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Contact: Matthew Lamar
Contact: Nichole Andler
Contact: Abby Wines
DEATH VALLEY, Calif. – Death Valley National Park is still closed due to major flash flood damage. The park had its rainiest day ever during Hurricane Hilary on August 20, receiving more rain than it normally does in an entire year.
All roads in the park, including CA-190, were damaged and are closed until further notice. Remnants of Hurricane Hilary caused extensive flash flooding, which eroded material under the road, leaving unsupported pavement and drop-offs in many places. Flooding also deposited dirt and rocks up to 5 feet deep on roads.
Caltrans and contractors are working on CA-190, but do not have an estimated opening date. National Park Service (NPS) crews are working to remove debris and fill in shoulders on other paved roads within the park. The NPS, working through the Federal Highway Administration, will hire contractors for repaving and other major road repair items.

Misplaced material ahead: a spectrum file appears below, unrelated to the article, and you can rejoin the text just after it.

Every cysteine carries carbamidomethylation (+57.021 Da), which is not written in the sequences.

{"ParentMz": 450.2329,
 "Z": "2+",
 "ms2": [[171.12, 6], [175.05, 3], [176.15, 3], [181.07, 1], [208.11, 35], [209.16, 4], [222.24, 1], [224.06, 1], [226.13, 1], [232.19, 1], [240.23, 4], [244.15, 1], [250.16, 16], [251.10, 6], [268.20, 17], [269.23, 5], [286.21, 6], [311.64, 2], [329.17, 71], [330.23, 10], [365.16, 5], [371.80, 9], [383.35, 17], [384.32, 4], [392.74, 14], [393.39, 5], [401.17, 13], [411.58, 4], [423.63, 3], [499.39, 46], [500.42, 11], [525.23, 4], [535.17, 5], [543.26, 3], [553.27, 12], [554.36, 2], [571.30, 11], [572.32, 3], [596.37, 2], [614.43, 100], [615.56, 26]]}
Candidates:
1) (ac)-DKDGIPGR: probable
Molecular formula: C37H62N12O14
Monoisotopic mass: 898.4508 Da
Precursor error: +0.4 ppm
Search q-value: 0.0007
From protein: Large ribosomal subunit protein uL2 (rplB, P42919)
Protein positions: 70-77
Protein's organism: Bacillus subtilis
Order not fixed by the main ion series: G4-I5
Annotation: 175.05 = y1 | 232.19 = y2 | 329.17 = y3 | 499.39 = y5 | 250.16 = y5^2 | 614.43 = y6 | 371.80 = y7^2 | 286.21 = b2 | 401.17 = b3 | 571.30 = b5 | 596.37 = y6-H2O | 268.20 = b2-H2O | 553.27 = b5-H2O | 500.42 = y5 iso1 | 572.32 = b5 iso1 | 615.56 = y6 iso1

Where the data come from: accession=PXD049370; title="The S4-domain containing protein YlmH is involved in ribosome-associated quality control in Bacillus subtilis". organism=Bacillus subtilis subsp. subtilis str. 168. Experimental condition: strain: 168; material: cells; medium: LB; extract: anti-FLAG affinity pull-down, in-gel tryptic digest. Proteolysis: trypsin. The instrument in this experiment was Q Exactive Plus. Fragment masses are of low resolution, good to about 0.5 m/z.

Park officials say the park will likely reopen in stages. It may be weeks before Furnace Creek and Stovepipe Wells open. Secondary roads in the park may take months to open.
“Multiple national parks across the country have sent staff to assist Death Valley in this enormous undertaking. Each day brings more progress in our efforts to open and repair roads and facilities, but this is going to take time.” said acting superintendent Ben Roberts. “Death Valley National Park is larger than the states of Rhode Island and Delaware, with over 1,400 miles of roads. There is a lot of work to do.”
Last updated: September 2, 2023